Elon Musk shows off first firing of SpaceX's Starship Raptor engine

Raptor Engine

Raptor Engine

With a test of this magnitude, with this sort of power inside an engine of this size, a worst-case scenario means fire, and lots of it.

Eccentric tech billionaire Elon Musk's space exploration company Space X has test fired the Raptor engine for its Starship space craft.

Elon Musk and a SpaceX illustration of its Starship rocket on Mars.

'Initially making one 200 metric ton thrust engine common across ship & booster to reach the moon as fast as possible, ' Musk tweeted alongside the footage from the recent tests. "When asked about the color, Musk explained on Twitter, "[The] engine use methox torch igniters.

Separate follow-on versions would be customized for use on the Starship or on the Super Heavy, packing a punch of as much as 550,000 pounds each at liftoff.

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Despite Musk being clearly pleased with the "great work" his team have done on this project, SpaceX laid off around 10% of its workforce, or more than 600 employees, in January.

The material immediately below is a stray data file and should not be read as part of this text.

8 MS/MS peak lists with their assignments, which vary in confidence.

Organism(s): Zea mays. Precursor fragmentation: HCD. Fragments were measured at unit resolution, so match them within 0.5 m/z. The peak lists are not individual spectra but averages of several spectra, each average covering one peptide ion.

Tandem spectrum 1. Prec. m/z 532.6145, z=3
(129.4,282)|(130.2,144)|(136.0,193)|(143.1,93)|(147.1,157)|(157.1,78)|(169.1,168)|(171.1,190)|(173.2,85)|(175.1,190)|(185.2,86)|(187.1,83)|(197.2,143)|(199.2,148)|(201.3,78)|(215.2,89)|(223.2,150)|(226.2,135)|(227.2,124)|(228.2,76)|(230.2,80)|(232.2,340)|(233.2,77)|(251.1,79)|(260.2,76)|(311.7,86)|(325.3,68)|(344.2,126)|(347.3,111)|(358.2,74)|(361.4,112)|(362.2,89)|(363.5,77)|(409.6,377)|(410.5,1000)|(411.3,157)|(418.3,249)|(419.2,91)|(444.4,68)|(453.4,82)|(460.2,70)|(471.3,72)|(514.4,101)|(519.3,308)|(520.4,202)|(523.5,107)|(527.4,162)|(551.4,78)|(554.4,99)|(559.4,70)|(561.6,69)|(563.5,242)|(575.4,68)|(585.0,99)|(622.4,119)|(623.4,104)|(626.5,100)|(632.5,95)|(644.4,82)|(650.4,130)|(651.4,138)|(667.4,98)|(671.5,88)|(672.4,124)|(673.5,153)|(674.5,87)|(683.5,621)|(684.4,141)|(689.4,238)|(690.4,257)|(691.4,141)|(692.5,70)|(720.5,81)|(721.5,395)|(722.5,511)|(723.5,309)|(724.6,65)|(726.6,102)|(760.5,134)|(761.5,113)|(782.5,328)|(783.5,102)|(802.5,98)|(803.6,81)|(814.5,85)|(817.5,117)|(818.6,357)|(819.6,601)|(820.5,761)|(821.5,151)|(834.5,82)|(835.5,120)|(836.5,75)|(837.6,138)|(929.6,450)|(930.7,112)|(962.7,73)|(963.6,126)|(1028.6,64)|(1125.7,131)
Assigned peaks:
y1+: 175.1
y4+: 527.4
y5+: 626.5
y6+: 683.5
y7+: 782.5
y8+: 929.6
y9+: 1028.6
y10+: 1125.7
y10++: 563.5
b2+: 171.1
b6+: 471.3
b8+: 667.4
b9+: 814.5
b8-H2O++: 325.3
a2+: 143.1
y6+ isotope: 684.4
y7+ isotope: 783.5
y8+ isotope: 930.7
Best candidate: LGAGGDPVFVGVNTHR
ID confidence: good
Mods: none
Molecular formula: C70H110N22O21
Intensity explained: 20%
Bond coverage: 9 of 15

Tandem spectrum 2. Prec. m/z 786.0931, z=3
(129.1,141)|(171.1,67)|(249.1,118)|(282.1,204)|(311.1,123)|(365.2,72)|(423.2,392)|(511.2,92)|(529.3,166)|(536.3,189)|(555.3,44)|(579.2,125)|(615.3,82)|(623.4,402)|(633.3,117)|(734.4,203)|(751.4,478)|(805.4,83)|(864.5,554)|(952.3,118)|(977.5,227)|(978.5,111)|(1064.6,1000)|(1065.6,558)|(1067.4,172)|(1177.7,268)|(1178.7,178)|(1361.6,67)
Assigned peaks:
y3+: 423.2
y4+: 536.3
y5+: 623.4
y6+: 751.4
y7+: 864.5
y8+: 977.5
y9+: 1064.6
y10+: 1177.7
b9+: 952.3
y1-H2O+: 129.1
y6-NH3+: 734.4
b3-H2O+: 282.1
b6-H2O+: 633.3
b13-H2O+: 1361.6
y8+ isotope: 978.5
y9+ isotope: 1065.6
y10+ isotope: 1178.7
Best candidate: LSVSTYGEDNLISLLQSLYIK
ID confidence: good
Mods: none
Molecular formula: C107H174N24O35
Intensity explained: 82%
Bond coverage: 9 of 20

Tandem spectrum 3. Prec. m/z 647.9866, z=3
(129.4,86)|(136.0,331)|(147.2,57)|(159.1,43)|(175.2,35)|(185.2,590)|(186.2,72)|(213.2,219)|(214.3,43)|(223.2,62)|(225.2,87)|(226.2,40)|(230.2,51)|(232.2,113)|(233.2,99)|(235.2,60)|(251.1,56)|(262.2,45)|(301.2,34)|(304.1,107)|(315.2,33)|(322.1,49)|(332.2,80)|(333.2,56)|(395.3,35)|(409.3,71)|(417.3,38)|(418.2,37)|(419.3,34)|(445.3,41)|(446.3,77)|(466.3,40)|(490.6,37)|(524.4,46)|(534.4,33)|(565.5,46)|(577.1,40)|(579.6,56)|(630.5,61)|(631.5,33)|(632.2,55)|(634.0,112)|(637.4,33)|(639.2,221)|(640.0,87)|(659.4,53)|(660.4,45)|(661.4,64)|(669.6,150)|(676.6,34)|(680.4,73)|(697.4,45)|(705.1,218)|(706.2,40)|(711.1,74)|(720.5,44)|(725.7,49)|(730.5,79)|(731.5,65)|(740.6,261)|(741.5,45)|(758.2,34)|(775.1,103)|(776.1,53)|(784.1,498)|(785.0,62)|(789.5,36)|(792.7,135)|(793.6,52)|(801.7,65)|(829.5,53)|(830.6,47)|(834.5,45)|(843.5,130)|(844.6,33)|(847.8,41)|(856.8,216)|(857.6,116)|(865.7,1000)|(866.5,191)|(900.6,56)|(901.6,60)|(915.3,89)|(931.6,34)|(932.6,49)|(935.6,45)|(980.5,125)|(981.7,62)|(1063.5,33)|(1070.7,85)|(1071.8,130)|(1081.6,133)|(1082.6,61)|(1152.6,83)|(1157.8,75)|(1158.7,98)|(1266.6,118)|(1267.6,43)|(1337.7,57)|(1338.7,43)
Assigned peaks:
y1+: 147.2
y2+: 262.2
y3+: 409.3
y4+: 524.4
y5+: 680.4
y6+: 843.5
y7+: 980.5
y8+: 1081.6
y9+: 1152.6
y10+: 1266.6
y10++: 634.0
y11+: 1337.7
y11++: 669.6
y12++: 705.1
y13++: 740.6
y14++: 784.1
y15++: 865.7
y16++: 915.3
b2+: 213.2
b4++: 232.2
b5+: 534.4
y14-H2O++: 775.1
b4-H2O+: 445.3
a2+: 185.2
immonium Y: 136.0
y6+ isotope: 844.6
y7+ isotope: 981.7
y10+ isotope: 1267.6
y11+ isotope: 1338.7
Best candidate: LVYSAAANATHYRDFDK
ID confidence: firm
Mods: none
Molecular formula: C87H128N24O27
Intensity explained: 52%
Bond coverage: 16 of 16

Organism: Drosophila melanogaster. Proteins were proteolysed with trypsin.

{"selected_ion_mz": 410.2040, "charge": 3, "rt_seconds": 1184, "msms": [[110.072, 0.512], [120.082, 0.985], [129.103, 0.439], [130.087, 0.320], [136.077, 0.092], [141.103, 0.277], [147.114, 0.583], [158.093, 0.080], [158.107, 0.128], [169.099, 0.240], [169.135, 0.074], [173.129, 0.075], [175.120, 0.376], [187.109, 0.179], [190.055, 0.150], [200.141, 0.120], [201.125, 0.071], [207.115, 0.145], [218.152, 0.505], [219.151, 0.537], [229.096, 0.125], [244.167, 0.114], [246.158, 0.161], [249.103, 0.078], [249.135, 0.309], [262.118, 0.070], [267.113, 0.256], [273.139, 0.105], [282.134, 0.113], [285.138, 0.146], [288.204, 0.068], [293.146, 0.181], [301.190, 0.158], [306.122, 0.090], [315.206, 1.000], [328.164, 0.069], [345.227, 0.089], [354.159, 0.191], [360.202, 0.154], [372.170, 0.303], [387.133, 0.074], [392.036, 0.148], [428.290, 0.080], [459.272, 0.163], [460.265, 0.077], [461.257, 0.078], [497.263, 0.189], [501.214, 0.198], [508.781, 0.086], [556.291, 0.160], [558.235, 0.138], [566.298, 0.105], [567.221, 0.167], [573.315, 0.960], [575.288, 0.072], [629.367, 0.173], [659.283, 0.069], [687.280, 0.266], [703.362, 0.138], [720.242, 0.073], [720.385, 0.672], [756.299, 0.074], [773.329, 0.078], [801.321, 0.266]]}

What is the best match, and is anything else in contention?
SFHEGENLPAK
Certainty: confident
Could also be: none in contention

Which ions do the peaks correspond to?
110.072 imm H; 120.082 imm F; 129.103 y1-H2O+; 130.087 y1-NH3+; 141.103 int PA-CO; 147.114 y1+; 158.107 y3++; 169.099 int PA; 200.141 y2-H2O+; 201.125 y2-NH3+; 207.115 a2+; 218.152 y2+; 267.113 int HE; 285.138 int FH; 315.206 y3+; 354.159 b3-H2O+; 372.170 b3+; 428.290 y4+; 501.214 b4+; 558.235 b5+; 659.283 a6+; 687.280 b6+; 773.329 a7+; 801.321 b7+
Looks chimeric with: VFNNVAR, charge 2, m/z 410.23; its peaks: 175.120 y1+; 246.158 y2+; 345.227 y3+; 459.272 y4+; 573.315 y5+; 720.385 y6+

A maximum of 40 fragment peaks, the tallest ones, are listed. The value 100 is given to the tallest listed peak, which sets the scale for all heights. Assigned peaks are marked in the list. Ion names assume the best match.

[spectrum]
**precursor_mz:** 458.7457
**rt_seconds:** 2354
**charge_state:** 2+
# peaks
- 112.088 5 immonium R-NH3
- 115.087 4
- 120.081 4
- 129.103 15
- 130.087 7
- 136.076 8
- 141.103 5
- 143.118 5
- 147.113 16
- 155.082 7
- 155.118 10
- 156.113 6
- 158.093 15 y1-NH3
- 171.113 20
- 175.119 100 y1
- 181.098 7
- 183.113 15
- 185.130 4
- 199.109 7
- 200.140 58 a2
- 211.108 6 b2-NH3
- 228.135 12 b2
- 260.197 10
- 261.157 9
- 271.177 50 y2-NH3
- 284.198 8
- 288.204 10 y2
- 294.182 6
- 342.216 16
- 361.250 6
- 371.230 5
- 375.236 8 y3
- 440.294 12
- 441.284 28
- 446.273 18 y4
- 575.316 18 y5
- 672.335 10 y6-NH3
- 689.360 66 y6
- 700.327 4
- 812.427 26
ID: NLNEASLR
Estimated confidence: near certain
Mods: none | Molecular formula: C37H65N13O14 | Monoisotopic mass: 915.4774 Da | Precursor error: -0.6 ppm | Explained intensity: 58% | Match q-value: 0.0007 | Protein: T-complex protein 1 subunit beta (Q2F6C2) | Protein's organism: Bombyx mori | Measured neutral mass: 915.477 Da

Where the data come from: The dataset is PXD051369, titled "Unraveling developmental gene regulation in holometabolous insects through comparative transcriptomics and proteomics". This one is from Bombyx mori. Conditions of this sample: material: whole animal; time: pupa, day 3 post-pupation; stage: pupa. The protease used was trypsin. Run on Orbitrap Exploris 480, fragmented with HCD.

The first rocket firing happened right around 1AM Central Time on the morning of Sunday, February 3rd, 2019.

SpaceX has been developing the Raptor engine over the last few years as part of its plan to eventually send tourists to Mars. SpaceX tested a development version of the Raptor in September 2016, also at the McGregor site. It will be powered by liquid oxygen (known in the space business as LOX) and cryogenic liquid methane, rather than the LOX/kerosene mix other SpaceX engines have used.

These early tests are vital to Starship's success, but you might remember a couple of weeks back when the Starship was in the headlines for an entirely different reason. And the flight Raptor will boast about twice the thrust of the Merlin version that powers the Falcon 9.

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